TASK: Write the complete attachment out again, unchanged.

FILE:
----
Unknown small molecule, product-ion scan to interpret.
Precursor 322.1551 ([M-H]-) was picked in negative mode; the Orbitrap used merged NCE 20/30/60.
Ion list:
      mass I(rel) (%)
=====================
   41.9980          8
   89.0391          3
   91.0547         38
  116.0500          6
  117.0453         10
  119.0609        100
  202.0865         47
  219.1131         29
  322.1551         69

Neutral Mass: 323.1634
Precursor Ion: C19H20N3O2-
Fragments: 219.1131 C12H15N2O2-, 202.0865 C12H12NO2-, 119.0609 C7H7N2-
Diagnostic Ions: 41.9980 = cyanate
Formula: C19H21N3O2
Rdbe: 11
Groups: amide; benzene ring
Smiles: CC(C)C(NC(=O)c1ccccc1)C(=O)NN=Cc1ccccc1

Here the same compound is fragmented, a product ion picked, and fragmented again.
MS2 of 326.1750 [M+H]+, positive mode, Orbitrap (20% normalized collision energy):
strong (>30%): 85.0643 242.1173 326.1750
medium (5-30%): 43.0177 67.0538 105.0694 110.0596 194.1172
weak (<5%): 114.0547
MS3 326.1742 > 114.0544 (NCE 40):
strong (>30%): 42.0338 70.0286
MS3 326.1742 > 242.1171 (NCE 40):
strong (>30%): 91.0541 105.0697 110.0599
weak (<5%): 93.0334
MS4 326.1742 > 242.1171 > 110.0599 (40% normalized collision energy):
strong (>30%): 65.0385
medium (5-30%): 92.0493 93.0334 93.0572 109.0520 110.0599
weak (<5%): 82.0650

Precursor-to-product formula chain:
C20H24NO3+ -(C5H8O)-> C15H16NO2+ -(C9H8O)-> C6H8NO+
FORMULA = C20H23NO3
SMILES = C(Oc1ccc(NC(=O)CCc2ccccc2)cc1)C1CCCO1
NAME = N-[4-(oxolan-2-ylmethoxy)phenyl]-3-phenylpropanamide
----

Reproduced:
Unknown small molecule, product-ion scan to interpret.
Precursor 322.1551 ([M-H]-) was picked in negative mode; the Orbitrap used merged NCE 20/30/60.
Ion list:
      mass I(rel) (%)
=====================
   41.9980          8
   89.0391          3
   91.0547         38
  116.0500          6
  117.0453         10
  119.0609        100
  202.0865         47
  219.1131         29
  322.1551         69

Neutral Mass: 323.1634
Precursor Ion: C19H20N3O2-
Fragments: 219.1131 C12H15N2O2-, 202.0865 C12H12NO2-, 119.0609 C7H7N2-
Diagnostic Ions: 41.9980 = cyanate
Formula: C19H21N3O2
Rdbe: 11
Groups: amide; benzene ring
Smiles: CC(C)C(NC(=O)c1ccccc1)C(=O)NN=Cc1ccccc1

Here the same compound is fragmented, a product ion picked, and fragmented again.
MS2 of 326.1750 [M+H]+, positive mode, Orbitrap (20% normalized collision energy):
strong (>30%): 85.0643 242.1173 326.1750
medium (5-30%): 43.0177 67.0538 105.0694 110.0596 194.1172
weak (<5%): 114.0547
MS3 326.1742 > 114.0544 (NCE 40):
strong (>30%): 42.0338 70.0286
MS3 326.1742 > 242.1171 (NCE 40):
strong (>30%): 91.0541 105.0697 110.0599
weak (<5%): 93.0334
MS4 326.1742 > 242.1171 > 110.0599 (40% normalized collision energy):
strong (>30%): 65.0385
medium (5-30%): 92.0493 93.0334 93.0572 109.0520 110.0599
weak (<5%): 82.0650

Precursor-to-product formula chain:
C20H24NO3+ -(C5H8O)-> C15H16NO2+ -(C9H8O)-> C6H8NO+
FORMULA = C20H23NO3
SMILES = C(Oc1ccc(NC(=O)CCc2ccccc2)cc1)C1CCCO1
NAME = N-[4-(oxolan-2-ylmethoxy)phenyl]-3-phenylpropanamide